Library with garden: project by Stewart Hollenstein

Stewart Hollenstein have recently been awarded an honourable mention in the international design competition for the Regional Library in Varna, Bulgaria. The competition was organised by the Varna Municipality and the Chamber of Architects in Bulgaria.

Varna is a major tourist destination located on the edge of the Black Sea and is often referred to as the summer capital of Bulgaria. The Stewart Hollenstein scheme picks up on the rich history of Varna as a city of generous public gardens, merging this with the library program. A series of stacked landscapes, each with their own distinct character, provide a multitude of indoor and outdoor spaces for library and civic activity. The library is envisioned as the heart of cultural life in the city.

The design features a Children’s floor with an adventure garden, a flexible youth zone with hammocks, mobile shelving and pot plants, a quiet study floor with native garden and a roof top events terrace with views to the city and Black Sea beyond. The ground floor is an event hub, connecting the library with the activity of the street and adjacent town hall and bringing the landscape inside. The ground plane is designed as a highly inviting and open space with every side of the library activated with public programs including exhibitions, conferences, public program rooms, café and a generous public foyer.

 

Green Towers: Residential Project by MAD

The concept of “Cloud Corridor” by Chinese architectural office MAD addresses the concern of sprawl in cities and presents a typological alternative: the high-density vertical village. By reorienting the streets vertically, nine interconnected residential towers redistribute the urban fabric to cohere disparate neighborhoods into a vertical village with public spaces and gardens in the sky. Connective corridors weave circulation between towers to foster a sense of community among residents and activate the towers as a bustling village within the city.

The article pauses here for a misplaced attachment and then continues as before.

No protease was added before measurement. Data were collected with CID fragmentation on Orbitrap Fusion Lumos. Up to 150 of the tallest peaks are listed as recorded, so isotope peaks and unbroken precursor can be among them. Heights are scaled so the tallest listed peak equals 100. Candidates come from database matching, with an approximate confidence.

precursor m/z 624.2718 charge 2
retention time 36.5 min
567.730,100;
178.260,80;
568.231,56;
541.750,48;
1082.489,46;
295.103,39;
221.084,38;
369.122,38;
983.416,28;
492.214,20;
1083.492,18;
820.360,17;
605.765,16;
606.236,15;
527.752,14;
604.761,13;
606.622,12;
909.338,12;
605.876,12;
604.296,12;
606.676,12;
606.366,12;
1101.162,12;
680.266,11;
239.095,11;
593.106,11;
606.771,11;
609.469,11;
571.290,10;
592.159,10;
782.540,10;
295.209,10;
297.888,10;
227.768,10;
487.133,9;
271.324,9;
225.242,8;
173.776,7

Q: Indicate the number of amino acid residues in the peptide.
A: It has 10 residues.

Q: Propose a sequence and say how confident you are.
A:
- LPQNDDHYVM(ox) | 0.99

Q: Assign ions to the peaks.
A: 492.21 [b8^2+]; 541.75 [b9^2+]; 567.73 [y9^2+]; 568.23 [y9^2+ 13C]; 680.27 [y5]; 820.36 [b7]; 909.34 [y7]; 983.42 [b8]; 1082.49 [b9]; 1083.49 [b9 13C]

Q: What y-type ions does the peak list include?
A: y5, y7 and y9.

Proposed as an urban landmark, “Cloud Corridor” expresses a devotion to nature. Each floorplate boasts gardens to accompany residential units. The garden patios and courtyards provide a lush environment amid the surrounding urban density, and provide a retreat from the everyday among nature.  Elevated corridors and multi-level garden patios shape the city skyline and provide viewing platforms for residents to overlook the bustling activity below and the natural landscape beyond. “Cloud Corridor’s” podium dually serves as a public park and as a transportation hub. The sculpted area is covered with a grass lawn and punctuated by trees; the transformation of its massing suggest the image of rolling hills.

Green Sculpture: The Biesbosch Museum in the Netherlands

For most visitors, the Biesbosch Museum is the starting point for exploring the Biesbosch National Park. Like a green sculpture the museum has been completely transformed and extended with a new wing by Studio Marco Vermeulen.

Both the new wing of the museum and existing volume are designed to minimize energy consumption. On cold days, a biomass stove maintains the building at the right temperature through floor heating. On warm days, water from the river flows through the same piping to cool the building. Sanitary wastewater is purified through a willow filter: the first in the Netherlands. The old and new sections of the museum are surrounded by earthworks and covered with a roof of grass and herbs. The roof adds ecological value, creating a sculptural object that reads as land art and, at the same time, manifests itself in the surrounding landscape.

Water safety was the key reason for the development of the Biesbosch Museum Island. As part of a national water safety programme, the 4450-hectare Noordwaard polder has been turned into a water-retention area. The Museum Island, which will be realized in the spring of 2016, is a freshwater tidal park that receives river water through a newly dug creek. A meandering path provides access to the island, which continuously changes in appearance because of the changing water levels.

Further information: biesboschmuseumeiland.nl and marcovermeulen.eu

3 Questions to: Kai Schaede (CasaKaiensis)

The houses from Meike Wachholz and Kai Schaede look just like out of a fantasy film or a fairy tale. The two craftsmen are from Herford in Germany and make wooden houses for gardens since 2010. There is no catalogue for these custom-made constructions. Every single house is a unique craft and is individually planned with the customer.

Mr. Schaede, your houses seem to be all twisted and askew, why is that?
Schaede
: They not only seem to be askew, they are! But only in moderation. You shouldn’t take it too far, because there is only a slim line between art and kitsch.